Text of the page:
First the waters came with the rains of Hurricane Irene’s remnants, swamping dozens of Vermont communities, destroying homes, businesses, roads and upending lives.
Now, five months later, the stories are coming. There are stories of people who waded through the flood to save themselves, their pets or at least some of their possessions, whose lives were thrown into chaos. Many are still involved in the long-term process of rebuilding those homes and communities, not to mention their lives.
In Waterbury, where Irene’s fast-rising waters forced many to wade from their homes and damaged a third of the village’s buildings, a group of residents have contributed to a book called “When the River Rose,” part community memoir, part personal catharsis and part recovery fundraising tool.
“It’s an opportunity to reflect on what’s happened and move forward, and I think that’s an important part of restoring community connections so others know what you’ve been through,” said Waterbury author and journalist David Goodman, who edited the soft-cover book. “If no one knows your story, you’re constantly left to repeat it. It enables us to say, `This is our story. Let us show you and tell you.”‘
The Waterbury book is one of the books, videos and oral history projects that have been or are being produced from one end of Vermont to the other to record the experiences of thousands of people who lived through the flood.
In addition to the books and videos, scores, if not hundreds, of people have told their stories in small groups organized by the Vermont Folklife Center, the Middlebury organization dedicated to presenting the folk arts and cultural traditions of Vermont.
The Waterbury book includes the story of a state trooper who had to rush home to Waterbury from a detail where she had been prepared to evacuate Vermonters threatened by a weakening dam. Arriving home, she waded through chest-deep waters to save her two dogs, kept in kennels on the first floor of her flooded apartment.
“My apartment door opened under intense pressure and was difficult to open. As I opened it, more water rushed in. I ran through knee-deep water past my floating couches to find my dogs up to their necks.” She did save her dogs.
In Bethel, a group of seventh-graders shared their stories in a separate memoir titled “Grab your Toothbrush and a Flashlight! We’re headed to the Neighbors!” The book has sold well enough for the kids to make a donation to the town select board to help pay for ongoing recovery.
“Some of the stories are tough, tough to tell, tough to hear, but, you know (with) everyone sitting together, there is a real sense of community in the telling and a lot of support, to a session. When we arrive at the end, there is a tremendous feeling of uplift of strength and resiliency,” said Gregory Sharrow, the Folklife Center’s education director who has been involved in the circles, which will become part of the center’s archives.
In recent years, professional historians and grass roots organizations have been collecting stories of traumatic events across the country, be it the aftermath of the 9/11 attacks, Hurricane Katrina in New Orleans or the series of tornadoes that have hit the central part of the U.S., said Mary Larson, the president of the Oral History Association and the head of the Oklahoma Oral History Research Program at Oklahoma State University in Stillwater.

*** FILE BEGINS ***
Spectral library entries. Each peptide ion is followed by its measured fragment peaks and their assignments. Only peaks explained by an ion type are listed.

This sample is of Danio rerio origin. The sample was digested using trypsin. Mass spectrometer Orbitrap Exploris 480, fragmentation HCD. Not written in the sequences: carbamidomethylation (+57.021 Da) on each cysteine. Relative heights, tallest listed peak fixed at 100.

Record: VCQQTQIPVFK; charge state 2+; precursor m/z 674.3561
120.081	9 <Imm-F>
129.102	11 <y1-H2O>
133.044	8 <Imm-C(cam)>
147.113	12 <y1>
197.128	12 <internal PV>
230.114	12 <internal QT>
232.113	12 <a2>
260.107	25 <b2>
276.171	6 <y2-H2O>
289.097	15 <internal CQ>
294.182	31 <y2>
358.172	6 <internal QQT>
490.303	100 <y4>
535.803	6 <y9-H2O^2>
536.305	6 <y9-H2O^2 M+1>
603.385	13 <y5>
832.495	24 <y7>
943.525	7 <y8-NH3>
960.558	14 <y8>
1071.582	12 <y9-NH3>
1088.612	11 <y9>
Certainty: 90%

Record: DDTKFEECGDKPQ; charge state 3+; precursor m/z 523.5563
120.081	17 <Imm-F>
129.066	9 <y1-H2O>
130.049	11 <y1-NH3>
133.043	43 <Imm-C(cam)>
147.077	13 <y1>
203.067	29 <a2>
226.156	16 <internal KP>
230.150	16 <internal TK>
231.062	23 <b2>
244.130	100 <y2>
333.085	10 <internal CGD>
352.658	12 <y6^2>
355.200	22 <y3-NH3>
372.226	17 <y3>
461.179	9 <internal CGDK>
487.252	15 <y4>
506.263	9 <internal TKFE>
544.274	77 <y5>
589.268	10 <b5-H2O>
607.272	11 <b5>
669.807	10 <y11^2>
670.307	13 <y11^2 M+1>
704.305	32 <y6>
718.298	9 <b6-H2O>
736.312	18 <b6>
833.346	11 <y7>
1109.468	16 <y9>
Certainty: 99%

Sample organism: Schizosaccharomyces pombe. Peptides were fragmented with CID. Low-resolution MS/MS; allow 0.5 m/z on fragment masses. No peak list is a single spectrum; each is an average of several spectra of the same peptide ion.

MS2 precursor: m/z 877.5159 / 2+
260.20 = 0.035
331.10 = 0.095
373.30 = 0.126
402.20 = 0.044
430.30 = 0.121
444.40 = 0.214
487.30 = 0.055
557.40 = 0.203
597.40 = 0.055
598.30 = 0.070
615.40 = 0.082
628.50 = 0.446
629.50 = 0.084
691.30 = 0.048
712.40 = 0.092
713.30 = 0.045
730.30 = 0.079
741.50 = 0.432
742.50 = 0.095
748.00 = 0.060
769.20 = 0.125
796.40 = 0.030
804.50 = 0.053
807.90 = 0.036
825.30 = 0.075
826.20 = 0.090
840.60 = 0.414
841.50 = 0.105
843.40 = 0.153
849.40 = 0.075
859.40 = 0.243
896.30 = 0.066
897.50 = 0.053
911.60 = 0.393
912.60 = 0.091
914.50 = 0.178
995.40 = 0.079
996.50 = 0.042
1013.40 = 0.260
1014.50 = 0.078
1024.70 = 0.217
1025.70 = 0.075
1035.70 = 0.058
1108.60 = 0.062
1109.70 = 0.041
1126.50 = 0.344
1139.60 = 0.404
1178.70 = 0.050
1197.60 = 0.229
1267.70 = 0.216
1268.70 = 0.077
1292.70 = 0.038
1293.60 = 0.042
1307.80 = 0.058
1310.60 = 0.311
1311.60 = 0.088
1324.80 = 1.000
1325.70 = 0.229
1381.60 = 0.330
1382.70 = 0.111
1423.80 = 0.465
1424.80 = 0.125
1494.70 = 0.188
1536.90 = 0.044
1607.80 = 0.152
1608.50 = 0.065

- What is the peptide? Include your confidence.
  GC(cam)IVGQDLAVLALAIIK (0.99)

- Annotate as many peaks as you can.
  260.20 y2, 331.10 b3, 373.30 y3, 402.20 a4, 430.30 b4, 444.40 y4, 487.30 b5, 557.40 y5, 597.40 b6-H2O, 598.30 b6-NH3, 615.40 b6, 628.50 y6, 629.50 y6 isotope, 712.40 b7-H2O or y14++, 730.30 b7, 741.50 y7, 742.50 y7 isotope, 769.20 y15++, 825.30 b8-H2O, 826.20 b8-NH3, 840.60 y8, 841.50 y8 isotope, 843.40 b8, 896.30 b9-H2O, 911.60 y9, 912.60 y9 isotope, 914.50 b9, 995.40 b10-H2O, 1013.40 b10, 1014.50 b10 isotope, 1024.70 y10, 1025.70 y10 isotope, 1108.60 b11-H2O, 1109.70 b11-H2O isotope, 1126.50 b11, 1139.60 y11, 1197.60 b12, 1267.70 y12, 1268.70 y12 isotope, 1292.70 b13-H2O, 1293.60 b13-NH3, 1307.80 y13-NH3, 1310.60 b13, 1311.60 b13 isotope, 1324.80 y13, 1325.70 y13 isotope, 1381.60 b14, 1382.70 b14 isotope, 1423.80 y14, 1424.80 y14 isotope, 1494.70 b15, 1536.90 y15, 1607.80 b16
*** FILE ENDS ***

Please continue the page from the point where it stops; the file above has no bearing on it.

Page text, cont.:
“If all of these narratives are getting generated, it would be nice if there were some kind of a public repository for them,” Larson said.
At least one of the areas devastated by tornadoes last year is trying to build a museum or library that can become a repository for the stories told after the tornado that hit the community last May, she said.
“It may or may not technically be oral history, but it doesn’t mean it’s not a valid way of collecting information,” Larson said.
Back in Vermont, the warnings were issued before the remnants of Hurricane Irene hit the state on Aug. 28, but few people expected the flooding would rival the state’s epic flood of 1927, by far Vermont’s greatest natural disaster. Like the’27 flood, normally placid rivers swept into low-lying towns, killing six. It swept homes from their foundations or flooded their first floors, destroyed roads and bridges and cut some communities off from the outside world for days.
The stories being collected in Waterbury, Bethel and elsewhere focus on the disaster at a personal level.
Back in Waterbury, Goodman said he started collecting stories during the cleanup, only hours after the Winooski River had receded into its banks.
“I very quickly found that while I was good with a shovel, I was better with a pen. What I do is tell stories,” Goodman said. “When I came back the next day and had my notepad, I found people exhausted and shell-shocked, but they had a lot to say.”
They become more than just stories of wading through the water. The stories tell of how the flood forced people to empty their houses to dry things out and so they could begin repairs. The process also bared their souls to strangers who came into their homes to help clean. Others became friends with the neighbors they never knew.
“The words began pouring out of them,” Goodman said. “It was the feeling of someone sick in the hospital. You lose all modesty. Your whole life is on the front lawn.”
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